There’s Your Hyperinflation
Hyperinflation is commonly defined as rapidly rising prices which get out of control. For example, the Wikipedia entry begins, “In economics, hyperinflation occurs when a country experiences very high and usually accelerating rates of inflation, rapidly eroding the real value of the local currency…” Let’s restate this in terms of purchasing power. In hyperinflation, the purchasing power of the currency collapses. Before the onset, suppose one collapsar buys ten loaves of bread. Soon, it buys only one loaf. Shortly thereafter, it buys only one slice. Next, it can only purchase a saltine cracker. Pretty soon the collapsar won’t buy any bread at all. Stick a fork in it, it’s done.
Many critics of the Federal Reserve, the European Central bank, and others have predicted that this end is coming soon. They have been frustrated as prices are clearly not skyrocketing. For example, the price of crude oil was cut almost in half (so far). There’s little to see if one looks at the purchasing power of the dollar, euro, Swiss franc, etc. Purchasing power, as conventionally understood, is doing just fine.
Fed apologists are happily cooing about this. Last month, Nobel Prize winning economist Paul Krugman said, “This is actually wonderful.” Last year, he was gloating, comparing people who predict runaway inflation to “true believers whose faith in a predicted apocalypse persists even after it fails to materialize.”
And yet, all is not well in the realm of the central banks. Krugman may be right about prices, but nothing is wonderful. The economic downturn, which began in 2008, has been so bad that central banks persist in their unprecedented monetary policies. So if purchasing power isn’t collapsing, where can one find evidence of the problem?
Yield Purchasing Power (YPP) shows how much you can buy, not with a dollar of cash, but with the earnings on a dollar of productive capital. No one wants to spend their life savings or inheritance. People are happy to spend their income, but not their savings.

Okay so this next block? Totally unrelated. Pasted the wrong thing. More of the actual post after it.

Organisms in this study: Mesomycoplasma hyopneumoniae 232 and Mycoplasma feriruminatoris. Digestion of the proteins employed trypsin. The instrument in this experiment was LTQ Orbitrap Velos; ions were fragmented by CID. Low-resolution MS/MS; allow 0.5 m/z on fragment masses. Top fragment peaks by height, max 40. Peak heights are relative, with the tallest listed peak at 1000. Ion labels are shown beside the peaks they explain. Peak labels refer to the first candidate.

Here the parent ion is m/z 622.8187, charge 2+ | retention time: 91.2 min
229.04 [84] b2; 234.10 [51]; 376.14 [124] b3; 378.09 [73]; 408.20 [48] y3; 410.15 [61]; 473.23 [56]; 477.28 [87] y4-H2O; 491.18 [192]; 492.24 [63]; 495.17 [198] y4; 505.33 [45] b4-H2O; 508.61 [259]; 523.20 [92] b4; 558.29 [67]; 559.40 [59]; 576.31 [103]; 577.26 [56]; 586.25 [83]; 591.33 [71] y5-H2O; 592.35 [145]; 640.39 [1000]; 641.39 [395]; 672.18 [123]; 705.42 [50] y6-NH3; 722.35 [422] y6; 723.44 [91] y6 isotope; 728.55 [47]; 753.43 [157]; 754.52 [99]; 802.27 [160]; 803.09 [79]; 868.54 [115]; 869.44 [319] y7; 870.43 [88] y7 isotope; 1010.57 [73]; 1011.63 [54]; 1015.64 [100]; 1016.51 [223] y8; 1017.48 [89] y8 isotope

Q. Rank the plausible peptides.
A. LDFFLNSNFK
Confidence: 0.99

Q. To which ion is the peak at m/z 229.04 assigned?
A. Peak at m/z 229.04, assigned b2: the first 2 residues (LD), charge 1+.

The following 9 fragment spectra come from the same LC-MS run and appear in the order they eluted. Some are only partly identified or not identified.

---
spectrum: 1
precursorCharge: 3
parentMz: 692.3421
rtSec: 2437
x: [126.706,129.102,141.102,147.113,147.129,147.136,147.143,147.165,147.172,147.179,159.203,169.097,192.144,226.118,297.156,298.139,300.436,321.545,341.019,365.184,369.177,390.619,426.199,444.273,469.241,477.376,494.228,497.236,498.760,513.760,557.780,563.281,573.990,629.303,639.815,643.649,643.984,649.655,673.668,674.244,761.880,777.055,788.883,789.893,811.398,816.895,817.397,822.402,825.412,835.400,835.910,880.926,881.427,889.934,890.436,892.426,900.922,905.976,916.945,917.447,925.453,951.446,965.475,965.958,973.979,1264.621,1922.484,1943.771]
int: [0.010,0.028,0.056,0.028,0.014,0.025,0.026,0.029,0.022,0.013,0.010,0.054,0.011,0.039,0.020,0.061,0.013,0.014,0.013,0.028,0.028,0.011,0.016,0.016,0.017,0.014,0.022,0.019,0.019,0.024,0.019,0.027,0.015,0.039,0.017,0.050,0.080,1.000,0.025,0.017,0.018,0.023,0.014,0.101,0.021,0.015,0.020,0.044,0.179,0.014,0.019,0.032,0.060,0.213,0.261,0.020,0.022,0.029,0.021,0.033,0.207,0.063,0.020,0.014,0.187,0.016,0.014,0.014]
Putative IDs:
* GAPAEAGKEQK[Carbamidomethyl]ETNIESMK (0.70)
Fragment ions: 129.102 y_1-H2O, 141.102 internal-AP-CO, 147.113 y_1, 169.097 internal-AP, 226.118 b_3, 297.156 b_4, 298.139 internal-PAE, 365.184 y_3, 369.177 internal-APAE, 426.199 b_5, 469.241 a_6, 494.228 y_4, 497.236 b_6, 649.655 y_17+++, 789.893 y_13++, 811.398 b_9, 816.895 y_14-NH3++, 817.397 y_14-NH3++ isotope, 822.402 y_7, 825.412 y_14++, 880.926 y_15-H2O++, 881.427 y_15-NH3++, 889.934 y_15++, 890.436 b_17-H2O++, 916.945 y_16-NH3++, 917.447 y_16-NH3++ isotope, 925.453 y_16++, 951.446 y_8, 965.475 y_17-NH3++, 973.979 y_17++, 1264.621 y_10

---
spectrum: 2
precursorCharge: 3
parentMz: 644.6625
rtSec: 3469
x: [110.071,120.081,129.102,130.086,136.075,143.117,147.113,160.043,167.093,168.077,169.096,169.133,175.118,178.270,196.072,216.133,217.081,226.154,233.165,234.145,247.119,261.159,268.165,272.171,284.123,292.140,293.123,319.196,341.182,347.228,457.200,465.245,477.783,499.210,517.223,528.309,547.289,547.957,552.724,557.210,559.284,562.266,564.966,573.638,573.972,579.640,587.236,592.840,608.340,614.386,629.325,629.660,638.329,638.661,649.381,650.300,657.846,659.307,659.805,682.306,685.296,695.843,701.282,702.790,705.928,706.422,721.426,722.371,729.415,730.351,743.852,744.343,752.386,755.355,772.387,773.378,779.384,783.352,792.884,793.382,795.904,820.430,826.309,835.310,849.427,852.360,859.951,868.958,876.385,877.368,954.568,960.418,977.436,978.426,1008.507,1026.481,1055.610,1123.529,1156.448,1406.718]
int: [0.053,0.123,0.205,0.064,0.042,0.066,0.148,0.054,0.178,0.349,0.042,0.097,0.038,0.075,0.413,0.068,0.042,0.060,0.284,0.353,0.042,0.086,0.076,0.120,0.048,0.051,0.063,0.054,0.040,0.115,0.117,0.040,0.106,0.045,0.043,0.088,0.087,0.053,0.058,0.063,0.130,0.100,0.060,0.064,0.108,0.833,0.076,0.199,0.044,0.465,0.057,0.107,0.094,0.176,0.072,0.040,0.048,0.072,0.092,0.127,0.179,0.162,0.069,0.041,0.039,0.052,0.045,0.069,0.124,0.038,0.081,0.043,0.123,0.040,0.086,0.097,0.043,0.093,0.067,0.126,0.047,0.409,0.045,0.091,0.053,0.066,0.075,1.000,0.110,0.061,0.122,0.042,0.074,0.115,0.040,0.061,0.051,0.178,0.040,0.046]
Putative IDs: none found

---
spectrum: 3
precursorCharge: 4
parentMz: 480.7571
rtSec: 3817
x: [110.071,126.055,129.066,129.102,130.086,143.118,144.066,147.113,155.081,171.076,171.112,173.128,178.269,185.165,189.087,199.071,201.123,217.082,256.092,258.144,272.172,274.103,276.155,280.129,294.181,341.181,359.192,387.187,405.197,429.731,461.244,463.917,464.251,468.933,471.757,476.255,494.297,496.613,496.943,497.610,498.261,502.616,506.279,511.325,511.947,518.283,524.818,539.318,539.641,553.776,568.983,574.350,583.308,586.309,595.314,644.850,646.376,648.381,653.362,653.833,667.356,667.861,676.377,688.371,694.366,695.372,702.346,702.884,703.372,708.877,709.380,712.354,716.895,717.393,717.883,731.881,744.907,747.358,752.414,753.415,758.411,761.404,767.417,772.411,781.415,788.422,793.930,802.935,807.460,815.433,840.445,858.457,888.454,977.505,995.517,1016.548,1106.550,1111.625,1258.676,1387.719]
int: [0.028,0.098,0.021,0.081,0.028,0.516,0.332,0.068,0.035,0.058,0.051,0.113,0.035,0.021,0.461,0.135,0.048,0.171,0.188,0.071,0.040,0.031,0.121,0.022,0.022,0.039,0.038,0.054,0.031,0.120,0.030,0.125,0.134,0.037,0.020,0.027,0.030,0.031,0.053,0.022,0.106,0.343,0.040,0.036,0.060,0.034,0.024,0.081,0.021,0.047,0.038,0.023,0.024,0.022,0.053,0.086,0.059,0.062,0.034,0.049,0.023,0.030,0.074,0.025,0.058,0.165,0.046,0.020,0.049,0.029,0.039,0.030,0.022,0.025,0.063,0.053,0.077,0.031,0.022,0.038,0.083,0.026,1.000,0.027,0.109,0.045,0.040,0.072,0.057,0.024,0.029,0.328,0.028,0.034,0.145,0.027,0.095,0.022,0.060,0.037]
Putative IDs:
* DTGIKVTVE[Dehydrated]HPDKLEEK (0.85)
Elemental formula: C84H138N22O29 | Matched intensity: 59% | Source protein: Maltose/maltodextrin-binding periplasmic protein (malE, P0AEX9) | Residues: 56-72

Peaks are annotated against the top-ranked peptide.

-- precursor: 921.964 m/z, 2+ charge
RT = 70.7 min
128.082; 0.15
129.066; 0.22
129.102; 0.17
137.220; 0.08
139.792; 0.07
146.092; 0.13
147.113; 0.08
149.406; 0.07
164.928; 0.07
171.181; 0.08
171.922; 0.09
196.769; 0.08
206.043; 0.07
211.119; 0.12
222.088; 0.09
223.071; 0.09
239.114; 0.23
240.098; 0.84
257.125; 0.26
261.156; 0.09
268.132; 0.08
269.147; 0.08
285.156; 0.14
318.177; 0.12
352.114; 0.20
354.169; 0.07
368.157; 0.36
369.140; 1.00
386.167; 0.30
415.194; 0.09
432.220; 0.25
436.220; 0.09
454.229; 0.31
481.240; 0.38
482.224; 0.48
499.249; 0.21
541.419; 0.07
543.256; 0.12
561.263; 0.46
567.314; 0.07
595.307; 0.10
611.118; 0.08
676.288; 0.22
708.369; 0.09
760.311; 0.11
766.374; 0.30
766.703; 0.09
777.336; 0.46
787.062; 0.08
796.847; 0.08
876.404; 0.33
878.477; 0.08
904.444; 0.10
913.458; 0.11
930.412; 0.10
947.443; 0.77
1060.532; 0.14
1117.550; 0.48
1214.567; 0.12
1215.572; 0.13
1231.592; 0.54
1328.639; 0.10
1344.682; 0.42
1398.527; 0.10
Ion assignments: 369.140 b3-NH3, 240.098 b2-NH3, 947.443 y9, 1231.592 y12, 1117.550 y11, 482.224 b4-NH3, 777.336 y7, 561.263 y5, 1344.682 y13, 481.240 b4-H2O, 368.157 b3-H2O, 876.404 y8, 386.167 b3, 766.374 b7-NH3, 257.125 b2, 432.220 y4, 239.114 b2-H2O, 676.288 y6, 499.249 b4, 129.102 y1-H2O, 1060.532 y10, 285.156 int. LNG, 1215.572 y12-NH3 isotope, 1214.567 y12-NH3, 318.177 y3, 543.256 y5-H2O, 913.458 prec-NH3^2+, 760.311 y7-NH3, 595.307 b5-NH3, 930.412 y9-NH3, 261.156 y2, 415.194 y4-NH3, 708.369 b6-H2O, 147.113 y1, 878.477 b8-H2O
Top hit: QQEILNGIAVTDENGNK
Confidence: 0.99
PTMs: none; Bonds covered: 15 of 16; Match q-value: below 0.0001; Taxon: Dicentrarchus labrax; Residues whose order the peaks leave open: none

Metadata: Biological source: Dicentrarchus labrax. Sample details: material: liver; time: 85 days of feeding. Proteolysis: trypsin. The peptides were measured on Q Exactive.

To come back to the analogy of the family farm, people should think in terms of how much food it can grow, not how much food they can buy by selling the farm. The tractor is good for producing food, not to be exchanged for it. Why, then, do people think of the purchasing power of their life savings, in terms of its liquidation value?
If they want to live long and prosper, they should think of their yield purchasing power. Their hard-earned assets should provide income. And it is here, that hyperinflation has set in.
Previously, I compared two archetypal retirees. Clarence retired with $100,000 in 1979, and Larry retired with $1,000,000 in 2014. Clarence was able to earn 2/3 of the median income in interest on his savings. Larry was nowhere near that. He would need over $100 million to do the same. In 35 years, the YPP of a 3-month CD fell more than 1,000-fold.
The collapse in YPP suggests an analogy to hyperinflation. Look at how much capital you need to support a middle class lifestyle. Measured in dollars, the dollar price of this capital is skyrocketing.
This skyrocketing price of capital has the same effect as hyperinflation: it undermines savings and causes people to eat themselves out of house and home.
What does this mean for anyone with less than what they need to support themselves—$100M and rising? They must liquidate their capital, and live by consuming their savings. It’s terrifying to anyone in that position—which means anyone in the middle class.
This problem is not well understood, because it masquerades as rising asset prices. The first tractor to go to the block fetched $1,000. The second went for $2,000. The farmland may fetch a few million. Everyone loves rising asset prices, and so in their greed and euphoria they miss the point.
Keith is speaking at FreedomFest in Las Vegas this week.
This article is from Keith Weiner’s weekly column, called The Gold Standard, at the Swiss National Bank and Swiss Franc Blog SNBCHF.com.
Have been trying to get my head around Prof. Fekete´s concept of capital destruction via falling interest rates for some time. This illustration of cause and interest rate effect gets me much closer to a gut appreciation of this important concept.